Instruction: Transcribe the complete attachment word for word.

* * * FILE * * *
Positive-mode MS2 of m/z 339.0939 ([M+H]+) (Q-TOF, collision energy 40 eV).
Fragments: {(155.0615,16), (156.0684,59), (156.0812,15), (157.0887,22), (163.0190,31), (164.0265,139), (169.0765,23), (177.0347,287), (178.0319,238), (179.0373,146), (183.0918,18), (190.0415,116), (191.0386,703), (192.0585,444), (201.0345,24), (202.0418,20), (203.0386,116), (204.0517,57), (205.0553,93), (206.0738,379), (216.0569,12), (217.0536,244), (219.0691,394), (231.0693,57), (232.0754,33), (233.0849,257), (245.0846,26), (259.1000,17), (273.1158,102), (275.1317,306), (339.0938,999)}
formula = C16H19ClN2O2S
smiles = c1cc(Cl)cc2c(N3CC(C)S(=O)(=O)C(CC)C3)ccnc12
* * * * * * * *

Positive-mode MS2 of m/z 339.0939 ([M+H]+) (Q-TOF, collision energy 40 eV).
Fragments: {(155.0615,16), (156.0684,59), (156.0812,15), (157.0887,22), (163.0190,31), (164.0265,139), (169.0765,23), (177.0347,287), (178.0319,238), (179.0373,146), (183.0918,18), (190.0415,116), (191.0386,703), (192.0585,444), (201.0345,24), (202.0418,20), (203.0386,116), (204.0517,57), (205.0553,93), (206.0738,379), (216.0569,12), (217.0536,244), (219.0691,394), (231.0693,57), (232.0754,33), (233.0849,257), (245.0846,26), (259.1000,17), (273.1158,102), (275.1317,306), (339.0938,999)}
formula = C16H19ClN2O2S
smiles = c1cc(Cl)cc2c(N3CC(C)S(=O)(=O)C(CC)C3)ccnc12